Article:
Chapter three explores a number of post-Freudian psychotherapists including Jung, Adler, and Erik Erikson. Chapter four moves on to what is called “Time-Limited Therapy.” As suggested in the preceding paragraph, psychoanalysis placed huge demands on a patient’s [and therapist’s] time and could go on and on with no end in sight. Time-limited therapies focused more on finding a present-day solution for the current problem, and not so much ceaselessly trolling one’s distant past for traumas.

Chapter five is about counselling, which is very much related to psychotherapy in that it involves getting a person to talk out his or her problems. The difference is that it needn’t necessarily involve a therapist with extensive training, but rather someone briefed and / or sensitive enough to know how not to become sidetracked into dangerous territory. Chapter six discusses cognitive behavioral therapy, its principles, and its variations (such as Mindfulness-Based Cognitive Therapy [MBCT], which combines elements of Buddhist mindfulness with the cognitive behavioral therapy approach to form a popular and successful therapeutic approach.) Cognitive behavioral therapy is rooted in the premise that distorted thoughts cause emotional and behavioral problems, and that one must address the thought to change the outcome. It also famously requires “homework” to be done between sessions rather than the work being contained within sessions.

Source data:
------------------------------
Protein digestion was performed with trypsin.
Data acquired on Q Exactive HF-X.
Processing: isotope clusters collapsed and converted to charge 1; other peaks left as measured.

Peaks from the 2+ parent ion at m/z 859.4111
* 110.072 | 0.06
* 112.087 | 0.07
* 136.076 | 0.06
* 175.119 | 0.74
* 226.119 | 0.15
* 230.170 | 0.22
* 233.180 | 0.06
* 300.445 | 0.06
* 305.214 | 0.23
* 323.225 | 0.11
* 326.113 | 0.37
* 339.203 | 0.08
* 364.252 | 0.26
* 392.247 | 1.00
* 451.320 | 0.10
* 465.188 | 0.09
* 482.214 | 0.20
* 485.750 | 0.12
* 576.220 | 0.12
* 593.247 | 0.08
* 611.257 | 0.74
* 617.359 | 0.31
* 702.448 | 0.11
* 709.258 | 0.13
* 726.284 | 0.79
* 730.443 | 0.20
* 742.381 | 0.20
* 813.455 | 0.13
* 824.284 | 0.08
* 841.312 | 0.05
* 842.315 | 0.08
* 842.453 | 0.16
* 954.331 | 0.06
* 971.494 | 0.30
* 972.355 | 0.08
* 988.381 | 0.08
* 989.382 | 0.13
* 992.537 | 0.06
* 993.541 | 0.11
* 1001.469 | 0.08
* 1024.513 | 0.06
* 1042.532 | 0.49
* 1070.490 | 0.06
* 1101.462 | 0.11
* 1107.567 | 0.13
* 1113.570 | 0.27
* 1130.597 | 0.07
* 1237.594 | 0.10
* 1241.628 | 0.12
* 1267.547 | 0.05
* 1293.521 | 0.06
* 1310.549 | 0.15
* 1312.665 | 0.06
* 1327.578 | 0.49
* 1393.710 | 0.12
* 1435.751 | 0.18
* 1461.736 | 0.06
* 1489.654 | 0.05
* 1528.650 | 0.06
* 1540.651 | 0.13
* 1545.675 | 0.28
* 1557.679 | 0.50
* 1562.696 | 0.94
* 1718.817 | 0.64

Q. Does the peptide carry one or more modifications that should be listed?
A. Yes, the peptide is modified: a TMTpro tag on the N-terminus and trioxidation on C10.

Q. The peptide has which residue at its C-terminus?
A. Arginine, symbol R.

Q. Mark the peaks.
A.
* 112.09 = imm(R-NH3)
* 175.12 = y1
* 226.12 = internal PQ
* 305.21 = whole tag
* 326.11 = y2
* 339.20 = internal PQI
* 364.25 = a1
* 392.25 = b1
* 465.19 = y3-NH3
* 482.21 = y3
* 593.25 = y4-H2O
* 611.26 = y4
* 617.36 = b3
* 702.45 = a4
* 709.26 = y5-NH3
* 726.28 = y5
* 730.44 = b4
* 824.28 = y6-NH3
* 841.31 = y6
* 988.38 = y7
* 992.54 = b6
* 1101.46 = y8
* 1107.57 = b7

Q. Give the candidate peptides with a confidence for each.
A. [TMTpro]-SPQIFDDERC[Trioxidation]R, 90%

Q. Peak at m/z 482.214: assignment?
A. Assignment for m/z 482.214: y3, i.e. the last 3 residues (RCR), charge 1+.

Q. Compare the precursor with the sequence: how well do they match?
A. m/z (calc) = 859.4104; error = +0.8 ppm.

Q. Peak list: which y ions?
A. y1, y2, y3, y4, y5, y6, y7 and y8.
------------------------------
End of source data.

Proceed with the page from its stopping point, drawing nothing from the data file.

Chapter seven moves away from the one-on-one therapy discussed so far, and investigates the various ways in which therapy can be carried out in groups. Groups can be beneficial because they allow the patient to see that they aren’t unique in their woes, which people often believe themselves to be. Family therapy is also discussed as it all allows family members to chip away at their problems as a familial unit. Also, there are numerous interactive forms of therapy in which patients might use various art forms to work out their problems.

The last chapter looks at where psychotherapy stands, and where it appears to be going. One of the important considerations discussed is the influence the advance of neuroscience is having on therapy. For few decades since the famous decade of the brain (i.e. the 90’s,) neuroscience has dominated the discussion of the realm of the mind. There has been less-and-less thinking in psychological terms and more and more in physiological terms. However, there still seems to be a widespread belief that solutions need to combine a recognition of both areas.

Like other books in the series, this one employs a variety of graphics (cartoon, photographic, and diagrammatic), and it also presents brief references and further reading sections to help the reader continue his or her study through other works.

This book offers a solid overview of the various approaches to psychotherapy. I would recommend it for neophytes who need to start with a concise outline of the field.